Gifts For My First Cancerversary

I’ve discovered that celebrating a cancerversary, the day you were diagnosed with cancer, is something that people like me, who are living with cancer as a chronic disease, tend to do. At first it made no sense to me: WHY THE HECK WOULD ANYONE CELEBRATE SUCH A THING??? Now that I’m at my first canceversary, however, it makes a lot more sense.

It means so far, so good. And when 50% of the people who receive your diagnosis don’t make it through a year’s time, I’ve already beaten some pretty nasty odds. In my case, I feel good, and I am stepping forward into another year of living with cancer with realistic hope that I have some more good time ahead of me.

I’m even celebrating with gifts! The first one: a short drug holiday. I took my last dose of Tarceva on Sunday, and will take my first dose of Rociletinib on Thursday. It’s darn exciting to have three precious days of reset and detox. Note to self: go drink another glass of water.

The second gift: a new and promising treatment. 

The third gift: looking outside my window at the lovely rain falling on this beautiful world. Right now I am at peace and pretty much living my life day by day. 

The fourth gift: a new scarf I just finished a half hour ago.

The pattern is the Flower Scarf by Robyn Diliberto. I’ve made several of these as gift for others over the years, and finally made one for myself. It’s 100% silk, made from what is called a silk cap. A silk cap consists of layers of silk, each layer from one cocoon made by a silkworm. The cap can be dyed, and the one I bought was dyed with black and a brilliant rosy red. To knit with a cap, you peel apart the different layers then take each round circle of silk fiber, poke a hole in the middle, and gradually stretch the fiber into a roving that is the thickness you want. You can spin the roving, or you can directly knit it. For more on the process, here is a website that explains it well: About Silk Caps.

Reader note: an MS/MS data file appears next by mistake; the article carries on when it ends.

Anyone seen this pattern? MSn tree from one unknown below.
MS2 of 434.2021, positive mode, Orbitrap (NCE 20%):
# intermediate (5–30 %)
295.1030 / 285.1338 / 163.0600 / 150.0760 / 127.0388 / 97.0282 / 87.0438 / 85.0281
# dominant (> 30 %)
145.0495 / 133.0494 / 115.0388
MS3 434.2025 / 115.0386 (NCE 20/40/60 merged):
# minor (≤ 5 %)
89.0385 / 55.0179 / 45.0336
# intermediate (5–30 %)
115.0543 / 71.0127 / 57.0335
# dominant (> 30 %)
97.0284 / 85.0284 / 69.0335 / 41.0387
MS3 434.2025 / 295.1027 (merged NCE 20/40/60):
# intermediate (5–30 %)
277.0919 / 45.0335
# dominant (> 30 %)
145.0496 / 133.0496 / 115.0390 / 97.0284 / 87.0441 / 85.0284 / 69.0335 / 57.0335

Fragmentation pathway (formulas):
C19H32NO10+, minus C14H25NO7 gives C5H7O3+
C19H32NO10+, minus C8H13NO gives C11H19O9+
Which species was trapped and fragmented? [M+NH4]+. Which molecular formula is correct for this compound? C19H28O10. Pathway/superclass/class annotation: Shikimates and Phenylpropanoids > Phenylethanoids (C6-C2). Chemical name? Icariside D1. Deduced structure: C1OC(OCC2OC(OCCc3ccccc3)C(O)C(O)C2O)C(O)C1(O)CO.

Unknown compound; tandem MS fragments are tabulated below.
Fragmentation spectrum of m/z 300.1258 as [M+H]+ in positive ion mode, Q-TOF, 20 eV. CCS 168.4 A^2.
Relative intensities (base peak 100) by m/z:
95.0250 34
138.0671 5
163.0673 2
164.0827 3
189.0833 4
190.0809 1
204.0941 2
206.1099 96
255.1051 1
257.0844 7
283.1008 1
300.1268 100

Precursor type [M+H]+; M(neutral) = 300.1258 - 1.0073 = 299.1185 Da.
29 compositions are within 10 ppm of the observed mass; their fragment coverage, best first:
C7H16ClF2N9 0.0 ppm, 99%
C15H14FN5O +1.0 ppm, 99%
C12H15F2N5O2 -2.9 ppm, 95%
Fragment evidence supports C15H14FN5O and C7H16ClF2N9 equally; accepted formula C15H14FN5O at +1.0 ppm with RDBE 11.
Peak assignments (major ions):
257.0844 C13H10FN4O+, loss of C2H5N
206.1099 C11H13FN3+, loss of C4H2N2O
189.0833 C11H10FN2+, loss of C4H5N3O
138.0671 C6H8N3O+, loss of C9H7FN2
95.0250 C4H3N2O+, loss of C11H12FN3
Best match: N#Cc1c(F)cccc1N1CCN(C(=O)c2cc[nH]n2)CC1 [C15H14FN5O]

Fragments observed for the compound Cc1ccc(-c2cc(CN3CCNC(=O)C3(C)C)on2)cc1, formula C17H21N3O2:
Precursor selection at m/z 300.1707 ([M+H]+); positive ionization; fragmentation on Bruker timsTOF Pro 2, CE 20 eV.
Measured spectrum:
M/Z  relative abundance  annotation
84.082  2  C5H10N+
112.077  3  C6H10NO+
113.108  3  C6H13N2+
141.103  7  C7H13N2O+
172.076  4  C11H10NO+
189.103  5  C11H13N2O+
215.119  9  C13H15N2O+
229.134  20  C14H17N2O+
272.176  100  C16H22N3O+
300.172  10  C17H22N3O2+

Here is the finished scarf not on me:

And here is a picture of the beginning of the project, showing all of the layers of silk I peeled apart from the silk cap.

It was a quick, fun project, and I enjoyed using up most of the silk cap that had been waiting in stash for a few years. I did something new to me, and completed a project I’ve planned to make ever since I got the silk cap. And it feels great on my neck, very soft and not too warm.

Onward, in peace and delight. And a comfortably warm neck.


  1. A friend of my daughter was knitting with a silk cap and showed us the process of separating a layer and turning it into yarn. I got to hold some in my hand and realized right away that you can’t have any roughness on your fingers or nails as the silk grabs onto it. It would be a really good reason to get a manicure!

    1. El, my best friend during this project was Lavishea, a great solid hand treatment that is shea butter and soy wax. I coated my hands first before picking up the project, and it helped to keep the silk from snagging on my hands.

  2. Congratulations on reaching this first cancerversary. Red(s) is/are my favorite color(s). The scarf is beautiful and the silk cap amazing - as are you. Knit on, my friend! You inspire me so much, and I look forward to our next trip to that city to the north! You are a marvel! XXXOOO

  3. Beautiful colours and truly wonderful silk!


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